How to Celebrate Diwali With Your Family

Family celebrating Diwali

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Family traditions and annual celebrations make up an important part of special, lifelong holiday memories. When you become a parent, you may observe many of the same holiday traditions you grew up with, but you may also want to create new ones. Perhaps you have always celebrated Diwali, perhaps your partner comes from a different background than you, or perhaps you adopted a child with a different cultural or religious history, and you'd like to pay homage to their roots.

Diwali is a festival of lights celebrated in parts of Asia, the Caribbean, and by members of the diaspora. There are many fun ways to honor the celebration with your family this fall season whether you grew up observing Diwali or it is a holiday you would like to learn more about.

What Is Diwali?

Diwali, or Deepavali, is the most important holiday in India. This five-day festival of lights was originally a Hindu celebration, but it has grown and is now observed by Jains, Sikhs, and even Buddhists in India and other parts of Asia.

The festivities start with house cleaning and buying small gold items, followed by a day of decoration. On this second day, families hang clay lamps in their homes which are lit each evening of Diwali (the word Diwali means “hanging lamps”). They also create patterns and designs on the ground made with colored sand known as rangoli.

The third day of Diwali is devoted to prayer, food preparation, and feasting. Worship of Lakshmi, the goddess of wealth, also takes place on this day.

The new year officially begins on day four, and families gather together to recite mantras and exchange gifts. Day four also celebrates the love between married couples. The last day of Diwali is devoted to visiting siblings who now live in different households.

Diwali’s primary theme is good’s triumph over evil. Depending on the geographical location, a different symbolic story is told to honor this theme. These stories all feature a hero defeating a demon.

When Is It Celebrated?

Diwali is celebrated over five days during the Fall season. The exact dates vary each year, and may occur in October or November. According to India’s calendar, which aligns with the moon's phases, Diwali begins on the 15th day of the eighth month, a new moon day.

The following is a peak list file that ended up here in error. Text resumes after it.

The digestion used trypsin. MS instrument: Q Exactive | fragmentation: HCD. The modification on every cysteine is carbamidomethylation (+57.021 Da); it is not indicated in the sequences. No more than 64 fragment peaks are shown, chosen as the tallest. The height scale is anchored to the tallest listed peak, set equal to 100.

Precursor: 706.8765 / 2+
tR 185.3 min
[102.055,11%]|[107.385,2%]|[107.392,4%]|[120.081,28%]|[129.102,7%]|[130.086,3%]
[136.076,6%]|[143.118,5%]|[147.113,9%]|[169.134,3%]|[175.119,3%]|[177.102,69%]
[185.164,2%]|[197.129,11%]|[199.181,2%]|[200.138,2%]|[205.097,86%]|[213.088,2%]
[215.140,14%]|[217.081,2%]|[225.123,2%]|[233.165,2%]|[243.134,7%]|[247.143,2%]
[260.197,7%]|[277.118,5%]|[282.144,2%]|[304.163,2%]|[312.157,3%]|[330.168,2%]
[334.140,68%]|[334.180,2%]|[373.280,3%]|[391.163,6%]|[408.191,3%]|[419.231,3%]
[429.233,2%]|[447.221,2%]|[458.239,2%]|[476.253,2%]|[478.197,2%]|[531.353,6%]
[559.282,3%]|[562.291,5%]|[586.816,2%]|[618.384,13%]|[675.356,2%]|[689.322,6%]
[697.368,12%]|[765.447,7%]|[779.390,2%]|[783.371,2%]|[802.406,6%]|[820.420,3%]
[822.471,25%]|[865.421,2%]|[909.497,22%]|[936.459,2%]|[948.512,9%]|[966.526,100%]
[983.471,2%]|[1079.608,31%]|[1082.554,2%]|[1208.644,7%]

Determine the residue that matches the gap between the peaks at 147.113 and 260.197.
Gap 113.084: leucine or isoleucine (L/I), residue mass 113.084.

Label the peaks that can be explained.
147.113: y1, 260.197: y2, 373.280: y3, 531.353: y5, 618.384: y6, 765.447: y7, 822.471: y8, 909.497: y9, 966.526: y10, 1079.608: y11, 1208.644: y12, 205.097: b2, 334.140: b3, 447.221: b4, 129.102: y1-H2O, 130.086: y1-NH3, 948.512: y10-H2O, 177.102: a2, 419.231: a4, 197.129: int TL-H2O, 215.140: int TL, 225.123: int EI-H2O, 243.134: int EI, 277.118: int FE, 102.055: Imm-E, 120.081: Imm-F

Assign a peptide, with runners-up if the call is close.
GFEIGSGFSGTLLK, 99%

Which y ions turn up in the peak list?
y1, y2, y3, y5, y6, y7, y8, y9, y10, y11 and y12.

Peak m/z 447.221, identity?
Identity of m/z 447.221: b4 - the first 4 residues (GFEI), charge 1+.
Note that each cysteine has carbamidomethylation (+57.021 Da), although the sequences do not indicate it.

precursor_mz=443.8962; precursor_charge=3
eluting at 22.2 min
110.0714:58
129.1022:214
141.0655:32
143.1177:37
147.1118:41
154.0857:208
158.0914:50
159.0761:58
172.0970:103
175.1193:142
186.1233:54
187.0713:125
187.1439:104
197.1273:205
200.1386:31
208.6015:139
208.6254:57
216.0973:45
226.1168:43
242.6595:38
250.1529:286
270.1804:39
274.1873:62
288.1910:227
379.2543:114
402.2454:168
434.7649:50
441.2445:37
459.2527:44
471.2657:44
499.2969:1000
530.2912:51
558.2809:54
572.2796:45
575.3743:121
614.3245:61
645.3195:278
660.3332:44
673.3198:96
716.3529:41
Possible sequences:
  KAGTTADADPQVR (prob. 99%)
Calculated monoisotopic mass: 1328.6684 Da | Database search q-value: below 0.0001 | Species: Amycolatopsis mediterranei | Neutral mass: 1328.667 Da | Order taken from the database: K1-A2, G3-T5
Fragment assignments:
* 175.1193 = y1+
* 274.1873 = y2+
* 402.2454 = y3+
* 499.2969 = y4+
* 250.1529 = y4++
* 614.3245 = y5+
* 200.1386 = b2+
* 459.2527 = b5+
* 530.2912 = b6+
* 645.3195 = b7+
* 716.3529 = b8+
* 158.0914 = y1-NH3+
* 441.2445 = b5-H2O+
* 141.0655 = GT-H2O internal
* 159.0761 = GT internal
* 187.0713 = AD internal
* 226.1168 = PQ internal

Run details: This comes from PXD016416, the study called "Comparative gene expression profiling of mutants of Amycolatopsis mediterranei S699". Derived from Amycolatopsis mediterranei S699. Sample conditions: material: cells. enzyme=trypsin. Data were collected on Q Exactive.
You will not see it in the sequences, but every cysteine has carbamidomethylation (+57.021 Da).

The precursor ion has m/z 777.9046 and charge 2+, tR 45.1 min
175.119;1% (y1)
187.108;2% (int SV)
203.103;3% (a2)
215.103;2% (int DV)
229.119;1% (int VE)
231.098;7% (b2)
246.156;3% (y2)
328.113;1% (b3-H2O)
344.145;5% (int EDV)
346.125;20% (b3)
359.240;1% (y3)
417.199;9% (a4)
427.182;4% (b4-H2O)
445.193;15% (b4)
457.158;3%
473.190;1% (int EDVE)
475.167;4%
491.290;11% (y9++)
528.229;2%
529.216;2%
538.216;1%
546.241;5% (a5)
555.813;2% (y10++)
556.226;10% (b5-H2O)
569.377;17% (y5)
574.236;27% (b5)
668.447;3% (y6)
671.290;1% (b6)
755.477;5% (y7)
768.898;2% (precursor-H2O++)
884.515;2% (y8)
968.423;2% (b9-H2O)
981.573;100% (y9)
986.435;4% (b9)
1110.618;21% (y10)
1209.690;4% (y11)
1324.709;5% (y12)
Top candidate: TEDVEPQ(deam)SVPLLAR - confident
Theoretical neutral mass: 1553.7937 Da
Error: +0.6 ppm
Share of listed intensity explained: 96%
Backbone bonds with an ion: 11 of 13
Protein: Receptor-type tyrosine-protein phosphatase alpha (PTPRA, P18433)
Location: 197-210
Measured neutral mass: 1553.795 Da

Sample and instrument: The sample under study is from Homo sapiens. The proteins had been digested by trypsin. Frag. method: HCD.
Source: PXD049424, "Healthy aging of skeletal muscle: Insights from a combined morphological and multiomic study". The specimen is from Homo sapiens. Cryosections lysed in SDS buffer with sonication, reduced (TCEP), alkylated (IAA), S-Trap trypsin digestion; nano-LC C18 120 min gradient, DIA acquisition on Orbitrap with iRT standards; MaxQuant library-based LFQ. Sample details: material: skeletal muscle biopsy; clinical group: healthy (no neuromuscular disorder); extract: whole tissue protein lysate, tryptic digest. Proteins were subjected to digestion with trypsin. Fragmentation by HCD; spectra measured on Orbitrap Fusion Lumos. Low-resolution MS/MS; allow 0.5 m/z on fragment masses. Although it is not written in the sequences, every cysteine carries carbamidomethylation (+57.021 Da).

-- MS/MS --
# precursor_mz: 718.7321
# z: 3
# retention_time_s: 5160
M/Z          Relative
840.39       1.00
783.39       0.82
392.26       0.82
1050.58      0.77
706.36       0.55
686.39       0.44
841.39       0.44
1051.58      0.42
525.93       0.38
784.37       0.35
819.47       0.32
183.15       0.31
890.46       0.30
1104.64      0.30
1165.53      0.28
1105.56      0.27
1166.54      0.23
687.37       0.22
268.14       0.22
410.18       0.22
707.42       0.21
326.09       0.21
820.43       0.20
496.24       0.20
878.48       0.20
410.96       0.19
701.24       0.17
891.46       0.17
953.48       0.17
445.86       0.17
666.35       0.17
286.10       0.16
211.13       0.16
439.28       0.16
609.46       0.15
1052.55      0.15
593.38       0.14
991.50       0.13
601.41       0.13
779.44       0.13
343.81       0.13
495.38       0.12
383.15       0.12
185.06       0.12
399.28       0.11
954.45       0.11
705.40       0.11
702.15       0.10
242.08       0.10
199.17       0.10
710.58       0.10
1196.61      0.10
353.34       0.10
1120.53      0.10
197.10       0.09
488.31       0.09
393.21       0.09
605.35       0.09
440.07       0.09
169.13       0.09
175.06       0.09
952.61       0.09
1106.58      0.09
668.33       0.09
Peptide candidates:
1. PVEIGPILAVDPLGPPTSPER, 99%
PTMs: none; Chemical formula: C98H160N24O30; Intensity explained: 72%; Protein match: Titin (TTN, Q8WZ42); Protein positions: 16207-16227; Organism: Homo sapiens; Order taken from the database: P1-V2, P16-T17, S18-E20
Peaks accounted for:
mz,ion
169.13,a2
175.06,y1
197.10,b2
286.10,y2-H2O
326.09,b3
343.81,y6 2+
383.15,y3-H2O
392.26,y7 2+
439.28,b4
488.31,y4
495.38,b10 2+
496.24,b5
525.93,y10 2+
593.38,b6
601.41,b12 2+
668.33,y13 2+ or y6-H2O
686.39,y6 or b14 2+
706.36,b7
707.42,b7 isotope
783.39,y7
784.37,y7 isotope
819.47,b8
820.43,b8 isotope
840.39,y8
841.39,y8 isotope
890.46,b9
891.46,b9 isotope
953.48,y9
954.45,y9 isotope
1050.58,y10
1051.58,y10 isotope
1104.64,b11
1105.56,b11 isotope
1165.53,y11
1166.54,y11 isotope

Why Is It Celebrated?

Diwali is celebrated to welcome in the new year. The house cleaning, decorations, and prayer help to prepare observers for a fresh start and a prosperous year to come. The lights and family gatherings are a special time to come together with loved ones. 

Family-Friendly Ways to Celebrate Diwali 

There are many ways to bring Diwali celebrations into your home this fall whether you are observing this holiday for the first or fiftieth time.

Deep Cleaning as Family Fun

Start Diwali off with a group effort to get your home spic and span. Organize into teams or divide and conquer. Make it fun by playing music and singing at the top of your lungs while cleaning.

Music traditionally associated with Diwali includes Bollywood music or Punjab dance music. As Diwali celebrates the New Year and the triumph of good over evil, this traditional, celebratory music is a great choice to put on while cleaning as a family.

Create Rangoli

Rangoli refers to designs on the ground made with colorful sand, rice, or flower petals. Rangoli is believed to ward off evil spirits and it was traditionally created as symmetrical designs made with white and brick red powders.

Purchase colored sand and put it into plastic bags with a small corner cut off. Work together to decorate parts of your yard or the sidewalk out front. Colored chalk is a good alternative, too.

Family Shopping Trip

The first day of Diwali is for cleaning and shopping. Observers buy new clothes or household items in hope that this will bring them good fortune. Take a family trip to the mall or thrift shop to pick up some new things for each family member. 

You don’t have to spend a lot of money or buy just to buy. Think along the lines of a new outfit for each child or that new set of pots and pans you have been meaning to replace. 

Visit Family Members

The last day of Diwali is dedicated to visiting siblings who no longer live in the same household. Invite your own siblings over or bring your family over to their house to enjoy a meal and some special time together. Let your kids soak up bonding time with their aunts, uncles, and cousins. 

Recite Mantras

Hindus recite mantras to the goddess Lakshmi. These mantras generally ask for good fortune, wealth, youth, and beauty. If you or your loved ones are Hindu, practice reciting these traditional mantras with your family. A simple mantra repeats "Shreem" over and over, and it is believed to bring prosperity.

A Word From Verywell

Diwali is a festival of lights that many people in India observe to welcome in the new year. It involves many traditions such as decorating the house with hanging lights and colorful designs of colored sand. Diwali celebrates the triumph of good over evil. 

There are many ways to celebrate this special day, but the most important part is spending time together with your loved ones and honoring the rich cultural meaning behind Diwali.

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By Elisa Cinelli
Elisa is a well-known parenting writer who is passionate about providing research-based content to help parents make the best decisions for their families. She has written for well-known sites including POPSUGAR and Scary Mommy, among others.